Dust off the turntable: Vinyl is back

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Marion Merritt of Records With Merritt says many people are rediscovering the sound of records.

By Joe Lambe

Records once seemed as rare as the neighborhood stores that used to sell them, but now both are back.

Vinyl may never again be more than a niche of music sales, but there is a big enough resurgence to create small, independent stores.

One such place is “Records With Merritt,” which opened in May at 1614 Westport Road.

Now it is partnering with local record label Money Wolf Music to promote both local artists and vinyl.

On Saturday, Aug. 23, seven songwriters are going to record an album in an in-store event. People can purchase the album then and get it later after it has been pressed.

The store’s owners are Ann Stewart, a manager at the Barnes and Noble on the Plaza, and Marion Merritt, who ran the music department there for 18 years.

merritt-recordsMerritt said she wanted to start her own store and did not learn until later that there was once another record sales store of the same name in Kansas City.

The other one specialized in jazz and gospel in the 1920s, she said, and a wide selection of jazz is also among her 2,000 albums.

These are not the same as the albums that led music sales decades ago.

Handle one and it feels heavy, far heavier than in the past. That prevents warping and still leaves room for extensive cover art and liner notes, Merritt said.

Records now mostly cost from $18 to $25 and often come with a way to put the music on an MP-3 player.

Vinyl sales may not be massive but they are one aspect of the music business that is increasing.

Their sales went up 40 percent last year and 36 percent the year before, Merritt said.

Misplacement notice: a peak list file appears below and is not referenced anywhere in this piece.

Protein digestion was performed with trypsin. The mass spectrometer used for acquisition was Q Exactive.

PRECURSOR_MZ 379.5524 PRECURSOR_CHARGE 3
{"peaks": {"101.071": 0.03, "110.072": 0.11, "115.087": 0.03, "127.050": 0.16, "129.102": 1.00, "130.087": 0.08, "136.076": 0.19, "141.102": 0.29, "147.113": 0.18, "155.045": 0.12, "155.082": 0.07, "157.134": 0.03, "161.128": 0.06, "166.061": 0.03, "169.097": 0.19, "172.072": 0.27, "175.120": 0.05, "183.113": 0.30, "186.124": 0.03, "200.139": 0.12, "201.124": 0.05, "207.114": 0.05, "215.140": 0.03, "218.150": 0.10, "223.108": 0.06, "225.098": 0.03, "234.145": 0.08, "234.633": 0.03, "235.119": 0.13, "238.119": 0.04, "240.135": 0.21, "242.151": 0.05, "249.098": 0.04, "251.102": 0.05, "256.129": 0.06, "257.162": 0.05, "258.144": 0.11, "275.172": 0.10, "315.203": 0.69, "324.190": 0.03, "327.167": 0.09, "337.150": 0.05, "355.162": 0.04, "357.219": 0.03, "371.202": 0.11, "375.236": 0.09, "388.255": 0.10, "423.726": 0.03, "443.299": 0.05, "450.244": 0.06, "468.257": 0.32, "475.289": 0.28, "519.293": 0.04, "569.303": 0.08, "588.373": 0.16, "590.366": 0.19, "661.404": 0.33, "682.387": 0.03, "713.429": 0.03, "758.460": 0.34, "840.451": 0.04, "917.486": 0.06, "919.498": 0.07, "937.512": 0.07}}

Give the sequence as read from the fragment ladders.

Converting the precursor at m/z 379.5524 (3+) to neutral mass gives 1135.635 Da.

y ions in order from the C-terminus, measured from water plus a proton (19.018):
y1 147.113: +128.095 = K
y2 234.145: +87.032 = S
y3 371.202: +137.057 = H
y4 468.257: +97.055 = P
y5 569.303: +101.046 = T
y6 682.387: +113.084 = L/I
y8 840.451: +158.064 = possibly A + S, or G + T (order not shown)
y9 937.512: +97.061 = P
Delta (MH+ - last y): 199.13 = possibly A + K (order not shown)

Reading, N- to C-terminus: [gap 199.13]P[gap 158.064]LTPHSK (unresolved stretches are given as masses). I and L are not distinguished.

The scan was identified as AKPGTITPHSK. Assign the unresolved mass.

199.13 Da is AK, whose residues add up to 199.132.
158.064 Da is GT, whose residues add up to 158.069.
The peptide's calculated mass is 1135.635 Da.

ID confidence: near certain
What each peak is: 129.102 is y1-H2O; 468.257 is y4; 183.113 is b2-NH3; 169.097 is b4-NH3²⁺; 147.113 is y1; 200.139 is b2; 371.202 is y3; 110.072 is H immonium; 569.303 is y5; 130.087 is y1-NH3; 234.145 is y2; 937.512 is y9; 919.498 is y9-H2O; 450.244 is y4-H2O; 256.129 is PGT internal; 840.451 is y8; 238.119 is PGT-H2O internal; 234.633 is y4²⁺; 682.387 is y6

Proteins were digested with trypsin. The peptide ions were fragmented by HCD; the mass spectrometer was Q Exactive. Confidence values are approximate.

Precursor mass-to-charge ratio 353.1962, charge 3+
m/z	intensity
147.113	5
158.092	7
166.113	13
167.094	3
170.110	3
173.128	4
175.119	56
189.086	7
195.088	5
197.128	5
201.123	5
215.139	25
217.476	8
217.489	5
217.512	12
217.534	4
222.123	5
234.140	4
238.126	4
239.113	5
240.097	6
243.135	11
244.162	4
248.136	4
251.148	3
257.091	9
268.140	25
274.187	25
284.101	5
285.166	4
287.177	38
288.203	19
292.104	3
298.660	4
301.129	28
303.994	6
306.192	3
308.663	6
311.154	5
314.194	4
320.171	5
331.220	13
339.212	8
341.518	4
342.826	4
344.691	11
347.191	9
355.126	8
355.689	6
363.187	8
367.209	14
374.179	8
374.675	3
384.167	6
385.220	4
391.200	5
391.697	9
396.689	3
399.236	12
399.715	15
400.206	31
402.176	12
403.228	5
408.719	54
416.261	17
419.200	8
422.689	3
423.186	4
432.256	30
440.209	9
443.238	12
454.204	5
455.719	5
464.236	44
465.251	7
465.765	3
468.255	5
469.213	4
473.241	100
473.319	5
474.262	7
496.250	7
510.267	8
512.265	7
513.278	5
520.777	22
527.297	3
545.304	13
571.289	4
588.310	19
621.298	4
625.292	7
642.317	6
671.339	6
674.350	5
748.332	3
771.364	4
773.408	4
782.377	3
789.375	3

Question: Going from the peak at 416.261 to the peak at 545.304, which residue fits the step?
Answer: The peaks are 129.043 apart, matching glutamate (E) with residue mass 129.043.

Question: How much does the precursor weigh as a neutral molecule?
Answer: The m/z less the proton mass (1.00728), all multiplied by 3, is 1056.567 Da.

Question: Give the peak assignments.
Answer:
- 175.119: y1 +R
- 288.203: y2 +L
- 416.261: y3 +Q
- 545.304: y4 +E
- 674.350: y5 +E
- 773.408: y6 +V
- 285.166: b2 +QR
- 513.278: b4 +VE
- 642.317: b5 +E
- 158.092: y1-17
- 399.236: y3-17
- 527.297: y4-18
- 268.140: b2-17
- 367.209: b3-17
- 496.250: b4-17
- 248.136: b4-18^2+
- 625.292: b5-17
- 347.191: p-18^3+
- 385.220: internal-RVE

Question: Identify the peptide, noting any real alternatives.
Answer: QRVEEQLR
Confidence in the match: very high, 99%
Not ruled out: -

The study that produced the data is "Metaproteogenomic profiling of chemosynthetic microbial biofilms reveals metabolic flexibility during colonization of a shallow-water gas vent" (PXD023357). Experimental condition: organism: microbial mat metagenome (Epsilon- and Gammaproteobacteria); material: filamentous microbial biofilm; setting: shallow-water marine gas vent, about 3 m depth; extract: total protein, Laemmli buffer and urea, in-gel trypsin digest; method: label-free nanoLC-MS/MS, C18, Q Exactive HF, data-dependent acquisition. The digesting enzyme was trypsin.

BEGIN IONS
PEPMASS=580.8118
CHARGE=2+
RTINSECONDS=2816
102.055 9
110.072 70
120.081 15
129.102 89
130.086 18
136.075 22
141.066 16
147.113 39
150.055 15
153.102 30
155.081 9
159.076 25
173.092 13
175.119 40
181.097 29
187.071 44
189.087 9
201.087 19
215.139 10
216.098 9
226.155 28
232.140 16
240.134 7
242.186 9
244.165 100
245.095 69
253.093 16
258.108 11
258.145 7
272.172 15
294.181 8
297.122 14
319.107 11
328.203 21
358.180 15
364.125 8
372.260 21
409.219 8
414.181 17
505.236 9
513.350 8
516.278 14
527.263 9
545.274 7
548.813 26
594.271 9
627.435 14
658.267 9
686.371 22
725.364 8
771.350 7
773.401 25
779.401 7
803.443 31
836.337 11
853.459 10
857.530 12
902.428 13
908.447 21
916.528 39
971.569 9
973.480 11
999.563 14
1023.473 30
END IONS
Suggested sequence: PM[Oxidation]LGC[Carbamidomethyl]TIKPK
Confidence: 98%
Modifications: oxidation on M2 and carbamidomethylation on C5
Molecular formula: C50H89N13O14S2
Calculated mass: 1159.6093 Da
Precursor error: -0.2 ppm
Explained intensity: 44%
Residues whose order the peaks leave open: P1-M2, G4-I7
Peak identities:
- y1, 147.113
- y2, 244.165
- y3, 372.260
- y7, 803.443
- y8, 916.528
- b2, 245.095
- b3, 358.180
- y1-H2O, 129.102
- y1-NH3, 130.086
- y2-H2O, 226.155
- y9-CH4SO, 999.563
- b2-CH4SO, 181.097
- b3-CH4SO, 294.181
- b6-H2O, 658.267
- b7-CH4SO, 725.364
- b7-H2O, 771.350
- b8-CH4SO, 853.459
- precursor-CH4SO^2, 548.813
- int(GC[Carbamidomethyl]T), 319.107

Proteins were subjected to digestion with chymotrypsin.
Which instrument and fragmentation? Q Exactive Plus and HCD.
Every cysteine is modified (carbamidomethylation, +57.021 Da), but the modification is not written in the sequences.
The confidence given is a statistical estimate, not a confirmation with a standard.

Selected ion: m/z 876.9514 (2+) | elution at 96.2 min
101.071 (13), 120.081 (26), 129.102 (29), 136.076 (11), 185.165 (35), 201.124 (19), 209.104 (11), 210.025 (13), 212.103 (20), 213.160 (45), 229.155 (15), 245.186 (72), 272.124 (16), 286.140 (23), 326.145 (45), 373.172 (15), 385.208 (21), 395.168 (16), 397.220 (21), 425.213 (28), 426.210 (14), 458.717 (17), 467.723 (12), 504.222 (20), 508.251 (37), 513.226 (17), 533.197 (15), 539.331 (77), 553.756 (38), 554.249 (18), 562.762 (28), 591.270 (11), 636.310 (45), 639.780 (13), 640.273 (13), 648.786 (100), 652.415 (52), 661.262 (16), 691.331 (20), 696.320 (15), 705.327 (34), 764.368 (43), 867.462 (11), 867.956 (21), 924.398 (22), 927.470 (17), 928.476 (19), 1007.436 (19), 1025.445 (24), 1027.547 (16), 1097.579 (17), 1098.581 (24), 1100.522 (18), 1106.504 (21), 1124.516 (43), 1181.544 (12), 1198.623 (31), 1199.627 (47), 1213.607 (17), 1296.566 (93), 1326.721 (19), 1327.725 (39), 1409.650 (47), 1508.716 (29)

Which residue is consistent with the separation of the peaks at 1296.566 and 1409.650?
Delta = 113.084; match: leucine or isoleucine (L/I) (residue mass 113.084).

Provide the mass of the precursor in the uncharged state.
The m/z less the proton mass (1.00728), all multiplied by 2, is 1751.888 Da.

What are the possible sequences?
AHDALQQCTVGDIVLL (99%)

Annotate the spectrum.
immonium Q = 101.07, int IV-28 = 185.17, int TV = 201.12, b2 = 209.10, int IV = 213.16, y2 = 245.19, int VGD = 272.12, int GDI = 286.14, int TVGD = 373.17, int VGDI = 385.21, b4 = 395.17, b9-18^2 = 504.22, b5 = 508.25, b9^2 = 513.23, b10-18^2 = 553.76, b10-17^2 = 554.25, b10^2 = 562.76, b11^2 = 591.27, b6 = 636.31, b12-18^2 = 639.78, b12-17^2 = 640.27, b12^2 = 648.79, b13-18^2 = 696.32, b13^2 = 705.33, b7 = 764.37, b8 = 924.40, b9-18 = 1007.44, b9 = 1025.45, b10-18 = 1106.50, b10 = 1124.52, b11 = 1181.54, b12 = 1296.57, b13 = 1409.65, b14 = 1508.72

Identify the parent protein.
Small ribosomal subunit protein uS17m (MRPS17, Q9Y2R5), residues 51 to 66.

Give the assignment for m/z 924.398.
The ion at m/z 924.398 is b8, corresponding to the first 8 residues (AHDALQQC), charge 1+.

“Releases keep coming,” she said, with about 80 percent of new releases available on vinyl.

Jack White’s recent “Lazaretto” album has sold over 50,000 vinyl records. That is compared to over 100,000 CDs sold for the album, Merritt said, but shows vinyl is gaining.

Many of her sales are not new albums but re-releases, she said. It seems many young people want to experience things like Led Zeppelin on record.

Another favorite is the classic Miles Davis album, “Bitches Brew.”

But she offers wide variety. Among albums on a shelf: Burmese funk-pop by Princess Nicotine.

Vinyl albums force people to slow down, Merritt said, to sit and listen to the whole thing. The average digital listener skips to a new song after a few seconds, she said.

As for getting started or returning to vinyl years after you parted with all those records, the cost of a new turntable ranges from under $100 to $250,000.

merritt-records-3Merritt said she believes vinyl sounds warmer, but that is up to each listener.

Producer and mastering engineer Peter J. Moore this year gave his assessment of that warmth in an article in the Toronto Star.

Moore, known for his one-microphone recording of the Cowboy Junkies’ “Trinity Sessions,” said the issue comes down to square sound waves.

Those are when you go from absolutely quiet to super loud immediately, he said, like slapping two pieces of wood together next to your ear.

Digital, especially MP-3, reproduces waves like that.

“A turntable playing a vinyl record could not reproduce a square wave if it tried,” he said.

That is because the wire in the coil of a turntable cartridge is very long and wrapped around a magnet.

“So it takes a lot of time to get through that magnet and come out the other side. By the time it comes out, the sharpness, the ugliness has been rounded,” Moore said. “That is what people mean by warm.”

The seven artists that will record on Aug. 23 are: Cameron Joel Hawk, Nathan Corsi, Madisen & the Mama Bear, Dead Ven, Folkicide, Justin Penny, and Tommy Donoho.

One Comment

  1. Michael Stevens says:

    Mills Records blows this place out of the water.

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